While UConn and Georgetown transfer Natalie Butler decide whether they are right for each other, her high school coach at Lake Braddock in Fairfax Countym Virginia, John Giannelli, believes she would fit perfectly with the Huskies nine-time national champion.
“I am a big UConn fan having played high school basketball at Sacred Heart of Waterbury and Post College for two seasons,” Giannelli said Wednesday. “I coached basketball at Watertown High [his players included Rico Brogna, the former major league baseball player].
“And I was surprised that UConn did not come down to see Natalie play as a senior. I knew she could play there. I’ve followed UConn and the Big East my entire life. I knew her work ethic would allow her to get better, and that it most certainly would happen within a great program with a great staff. I know she can play there and I know she can make a difference.”
Butler, a 6-5 center who was the Big East’s freshman of the year at Georgetown last year, was in Storrs last weekend visiting the Huskies and will reportedly choose either UConn or Virginia. She has been released from her scholarship by the Hoyas.
“I’m pushing and pushing her to go to UConn, but I know a lot of has to do with the academics that go along with basketball. She is a very smart young woman. And her family is very tight,” Giannelli said. “Going to see her play at UConn would not be as easy for them as it was going to Georgetown or going to Virginia would be. But I would love to see her at UConn.”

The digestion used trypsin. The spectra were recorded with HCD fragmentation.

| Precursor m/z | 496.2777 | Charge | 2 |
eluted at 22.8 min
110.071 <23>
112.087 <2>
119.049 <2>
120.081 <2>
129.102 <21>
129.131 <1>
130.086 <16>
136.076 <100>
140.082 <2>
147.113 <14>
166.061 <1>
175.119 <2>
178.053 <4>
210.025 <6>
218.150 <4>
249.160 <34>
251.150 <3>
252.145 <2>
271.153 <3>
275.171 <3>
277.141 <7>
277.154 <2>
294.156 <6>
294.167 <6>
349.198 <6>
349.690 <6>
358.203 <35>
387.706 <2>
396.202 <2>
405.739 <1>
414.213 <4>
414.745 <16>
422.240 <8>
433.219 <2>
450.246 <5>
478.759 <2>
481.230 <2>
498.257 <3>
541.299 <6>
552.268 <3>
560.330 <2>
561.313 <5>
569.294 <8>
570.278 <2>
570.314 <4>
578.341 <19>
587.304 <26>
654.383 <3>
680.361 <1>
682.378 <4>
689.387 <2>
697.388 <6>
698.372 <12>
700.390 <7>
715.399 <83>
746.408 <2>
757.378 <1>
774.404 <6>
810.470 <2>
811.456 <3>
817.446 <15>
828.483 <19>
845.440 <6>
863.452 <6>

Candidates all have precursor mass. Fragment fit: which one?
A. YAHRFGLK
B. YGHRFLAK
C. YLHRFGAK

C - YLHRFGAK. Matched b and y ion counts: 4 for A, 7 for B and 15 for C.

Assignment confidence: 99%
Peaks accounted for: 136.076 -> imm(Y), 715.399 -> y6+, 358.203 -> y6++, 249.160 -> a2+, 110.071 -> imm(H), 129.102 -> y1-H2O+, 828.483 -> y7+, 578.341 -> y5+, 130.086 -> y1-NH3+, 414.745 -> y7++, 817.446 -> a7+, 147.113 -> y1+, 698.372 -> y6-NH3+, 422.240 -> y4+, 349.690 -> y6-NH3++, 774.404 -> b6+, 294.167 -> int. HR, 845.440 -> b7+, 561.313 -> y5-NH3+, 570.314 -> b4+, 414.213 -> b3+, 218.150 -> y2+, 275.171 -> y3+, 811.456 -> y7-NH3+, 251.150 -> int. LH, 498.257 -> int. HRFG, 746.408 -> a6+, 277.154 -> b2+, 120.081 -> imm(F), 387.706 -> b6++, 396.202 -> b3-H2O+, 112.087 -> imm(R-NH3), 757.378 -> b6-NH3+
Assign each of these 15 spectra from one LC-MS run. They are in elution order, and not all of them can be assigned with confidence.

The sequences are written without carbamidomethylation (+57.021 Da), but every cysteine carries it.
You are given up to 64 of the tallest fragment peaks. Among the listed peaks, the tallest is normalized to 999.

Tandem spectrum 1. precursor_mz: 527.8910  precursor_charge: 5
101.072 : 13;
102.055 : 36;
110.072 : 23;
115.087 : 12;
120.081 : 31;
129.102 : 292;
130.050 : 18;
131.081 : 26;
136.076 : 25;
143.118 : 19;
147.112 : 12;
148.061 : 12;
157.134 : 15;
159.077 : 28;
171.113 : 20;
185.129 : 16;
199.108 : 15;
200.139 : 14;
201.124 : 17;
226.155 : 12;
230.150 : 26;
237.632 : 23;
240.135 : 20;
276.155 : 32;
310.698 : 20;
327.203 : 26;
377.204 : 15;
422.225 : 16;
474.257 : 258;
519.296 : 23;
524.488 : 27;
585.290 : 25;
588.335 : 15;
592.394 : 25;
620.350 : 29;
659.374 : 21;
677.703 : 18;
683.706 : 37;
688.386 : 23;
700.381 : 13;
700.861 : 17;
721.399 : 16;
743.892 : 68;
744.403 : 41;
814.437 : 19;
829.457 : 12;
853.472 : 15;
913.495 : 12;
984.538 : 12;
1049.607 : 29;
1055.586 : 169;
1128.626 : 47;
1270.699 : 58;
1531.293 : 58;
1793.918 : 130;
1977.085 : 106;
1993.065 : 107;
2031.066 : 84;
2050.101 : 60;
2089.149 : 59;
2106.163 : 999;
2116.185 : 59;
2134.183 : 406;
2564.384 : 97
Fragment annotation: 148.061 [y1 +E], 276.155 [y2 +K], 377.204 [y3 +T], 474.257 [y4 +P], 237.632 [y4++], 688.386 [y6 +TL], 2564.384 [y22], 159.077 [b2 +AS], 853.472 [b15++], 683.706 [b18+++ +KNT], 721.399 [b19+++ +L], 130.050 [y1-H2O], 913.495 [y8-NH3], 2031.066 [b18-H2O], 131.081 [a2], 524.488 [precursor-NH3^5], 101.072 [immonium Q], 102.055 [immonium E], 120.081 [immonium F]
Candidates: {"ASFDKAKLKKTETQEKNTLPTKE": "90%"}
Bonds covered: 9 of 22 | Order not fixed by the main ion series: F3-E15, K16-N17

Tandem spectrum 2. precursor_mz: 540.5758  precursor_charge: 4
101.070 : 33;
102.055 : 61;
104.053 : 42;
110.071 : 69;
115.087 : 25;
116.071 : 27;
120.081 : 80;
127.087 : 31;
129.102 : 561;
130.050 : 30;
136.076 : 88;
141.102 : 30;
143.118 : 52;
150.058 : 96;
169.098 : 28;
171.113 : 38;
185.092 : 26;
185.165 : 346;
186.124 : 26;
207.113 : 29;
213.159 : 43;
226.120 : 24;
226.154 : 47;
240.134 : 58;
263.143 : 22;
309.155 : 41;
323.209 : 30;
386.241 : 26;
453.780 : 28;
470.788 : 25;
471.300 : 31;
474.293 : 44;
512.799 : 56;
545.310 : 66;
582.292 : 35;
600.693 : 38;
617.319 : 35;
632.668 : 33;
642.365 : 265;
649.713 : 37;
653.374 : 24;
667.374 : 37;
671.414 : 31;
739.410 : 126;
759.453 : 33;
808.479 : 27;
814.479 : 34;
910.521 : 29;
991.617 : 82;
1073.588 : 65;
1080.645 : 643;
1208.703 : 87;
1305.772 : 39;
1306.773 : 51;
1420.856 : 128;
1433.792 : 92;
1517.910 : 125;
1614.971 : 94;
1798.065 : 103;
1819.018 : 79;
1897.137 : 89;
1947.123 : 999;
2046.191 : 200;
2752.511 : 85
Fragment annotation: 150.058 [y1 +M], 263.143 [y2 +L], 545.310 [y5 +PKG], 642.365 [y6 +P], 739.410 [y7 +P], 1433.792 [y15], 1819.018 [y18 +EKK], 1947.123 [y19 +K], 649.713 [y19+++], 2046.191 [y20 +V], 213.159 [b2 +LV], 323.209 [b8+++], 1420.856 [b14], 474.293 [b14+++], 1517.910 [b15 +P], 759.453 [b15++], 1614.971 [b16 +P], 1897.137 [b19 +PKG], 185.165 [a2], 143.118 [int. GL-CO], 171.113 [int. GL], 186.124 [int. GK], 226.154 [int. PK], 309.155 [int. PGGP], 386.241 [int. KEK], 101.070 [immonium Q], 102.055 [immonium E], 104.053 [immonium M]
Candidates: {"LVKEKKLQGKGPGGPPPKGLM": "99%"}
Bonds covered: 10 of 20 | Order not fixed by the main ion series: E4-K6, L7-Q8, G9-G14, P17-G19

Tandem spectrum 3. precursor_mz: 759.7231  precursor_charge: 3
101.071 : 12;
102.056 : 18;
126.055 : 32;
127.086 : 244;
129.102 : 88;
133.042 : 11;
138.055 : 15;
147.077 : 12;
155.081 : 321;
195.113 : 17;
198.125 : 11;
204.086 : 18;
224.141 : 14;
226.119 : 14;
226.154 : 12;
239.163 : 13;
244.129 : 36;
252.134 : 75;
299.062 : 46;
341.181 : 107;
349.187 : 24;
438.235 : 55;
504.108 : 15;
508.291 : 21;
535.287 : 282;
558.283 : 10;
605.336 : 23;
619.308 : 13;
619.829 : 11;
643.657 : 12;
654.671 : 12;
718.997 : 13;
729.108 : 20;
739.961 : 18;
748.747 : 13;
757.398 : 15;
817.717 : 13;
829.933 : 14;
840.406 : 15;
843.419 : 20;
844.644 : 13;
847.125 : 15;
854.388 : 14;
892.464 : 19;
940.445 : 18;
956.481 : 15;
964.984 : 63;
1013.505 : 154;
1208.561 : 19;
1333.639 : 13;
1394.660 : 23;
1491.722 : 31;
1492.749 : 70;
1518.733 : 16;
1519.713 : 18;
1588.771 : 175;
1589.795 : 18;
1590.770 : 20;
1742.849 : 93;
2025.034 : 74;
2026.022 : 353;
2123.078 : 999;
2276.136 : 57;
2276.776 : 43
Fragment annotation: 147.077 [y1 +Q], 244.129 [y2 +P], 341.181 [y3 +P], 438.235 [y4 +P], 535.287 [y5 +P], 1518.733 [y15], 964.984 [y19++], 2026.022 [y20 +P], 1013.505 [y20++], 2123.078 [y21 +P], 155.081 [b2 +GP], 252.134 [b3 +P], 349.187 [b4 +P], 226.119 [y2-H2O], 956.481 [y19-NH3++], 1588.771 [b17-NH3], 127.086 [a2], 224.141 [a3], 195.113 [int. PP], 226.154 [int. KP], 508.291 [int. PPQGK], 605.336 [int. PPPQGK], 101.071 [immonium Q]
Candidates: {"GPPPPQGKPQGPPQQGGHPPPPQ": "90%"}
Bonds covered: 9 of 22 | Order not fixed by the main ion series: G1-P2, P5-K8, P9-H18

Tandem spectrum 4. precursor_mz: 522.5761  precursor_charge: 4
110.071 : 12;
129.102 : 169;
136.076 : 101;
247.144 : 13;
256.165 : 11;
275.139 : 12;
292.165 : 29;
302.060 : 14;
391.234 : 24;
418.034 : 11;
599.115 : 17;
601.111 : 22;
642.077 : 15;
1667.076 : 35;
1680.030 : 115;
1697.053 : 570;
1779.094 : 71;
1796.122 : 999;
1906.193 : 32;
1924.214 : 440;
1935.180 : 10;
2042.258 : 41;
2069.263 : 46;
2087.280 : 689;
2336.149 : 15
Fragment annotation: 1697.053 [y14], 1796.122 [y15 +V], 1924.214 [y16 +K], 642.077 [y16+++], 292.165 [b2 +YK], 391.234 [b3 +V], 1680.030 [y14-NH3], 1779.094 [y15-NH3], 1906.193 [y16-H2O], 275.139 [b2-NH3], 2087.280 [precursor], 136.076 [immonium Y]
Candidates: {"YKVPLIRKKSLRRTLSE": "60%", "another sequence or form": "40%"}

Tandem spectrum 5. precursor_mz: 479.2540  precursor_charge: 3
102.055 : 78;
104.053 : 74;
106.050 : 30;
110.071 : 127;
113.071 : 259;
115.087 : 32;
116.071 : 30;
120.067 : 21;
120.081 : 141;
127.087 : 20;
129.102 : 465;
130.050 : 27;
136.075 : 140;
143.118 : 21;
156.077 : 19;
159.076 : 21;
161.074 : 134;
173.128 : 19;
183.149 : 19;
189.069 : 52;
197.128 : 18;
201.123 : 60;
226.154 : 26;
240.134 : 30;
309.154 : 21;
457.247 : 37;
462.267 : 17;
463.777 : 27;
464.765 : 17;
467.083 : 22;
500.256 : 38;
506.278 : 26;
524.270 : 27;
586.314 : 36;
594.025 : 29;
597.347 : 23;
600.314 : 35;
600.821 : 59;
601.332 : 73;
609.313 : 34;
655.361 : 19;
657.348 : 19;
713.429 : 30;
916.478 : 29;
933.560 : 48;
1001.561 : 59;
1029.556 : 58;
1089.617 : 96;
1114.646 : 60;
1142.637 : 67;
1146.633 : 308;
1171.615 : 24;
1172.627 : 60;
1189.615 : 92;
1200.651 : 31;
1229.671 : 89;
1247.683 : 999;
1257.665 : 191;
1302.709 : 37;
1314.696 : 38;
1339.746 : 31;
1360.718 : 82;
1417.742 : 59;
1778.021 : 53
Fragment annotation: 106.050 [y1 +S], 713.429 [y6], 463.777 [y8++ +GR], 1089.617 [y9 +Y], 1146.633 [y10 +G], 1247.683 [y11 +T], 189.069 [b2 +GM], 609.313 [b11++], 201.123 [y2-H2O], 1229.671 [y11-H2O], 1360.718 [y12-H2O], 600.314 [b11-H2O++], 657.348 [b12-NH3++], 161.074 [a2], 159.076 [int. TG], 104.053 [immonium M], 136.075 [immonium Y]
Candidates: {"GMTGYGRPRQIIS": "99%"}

Giannelli said UConn would be getting a hard-working kid, one who seems to never tire.
“UConn would get one committed kid,” Giannelli said. “She chases excellence on and off the court. She is smart and she truly loves basketball. She plays and trains year-round. She works at it. She came to practice early and worked. She stayed 30 minutes after and worked.
“Before practice she’d already be soaked with sweat. I’d kid her, ‘Natalie, why are you wet, it’s not raining out?’ It’s because she had already run the steps in our football stadium before a three-hour practice. She worked with medicine balls. She’s not afraid to bump or push and when she plays rough she plays better.”
Giannelli said a big influence in her life is her father, Vernon, a former teammate at Navy of David Robinson. They both played on the Midshipmen’s Elite Eight team in the 1980s.
“I’d come into the gym early at times and she would be there with her dad working out. And I don’t mean just with a ball; I mean conditioning, low post moves, her jump shot. Same thing after practice. Her dad works her hard. She was a perfect example to the other players; you want to play Division I, you need to work hard
“She is very good around the basket and she’s worked hard on her 15-foot jumper. For a big girl, she handles the ball well and she runs the floor. She gets rebounds, fires off an outlet and she’s running up the court. She also looks for the missed layup on the fast break [on offense] She runs baseline to baseline.
“If she doesn’t go [to UConn], I would blame it on the distance. To me, that would be the only reason she would not go there. But knowing Vern, I would think the decision would come sooner than later because he’ll want to get her ready for whatever conference she will play.”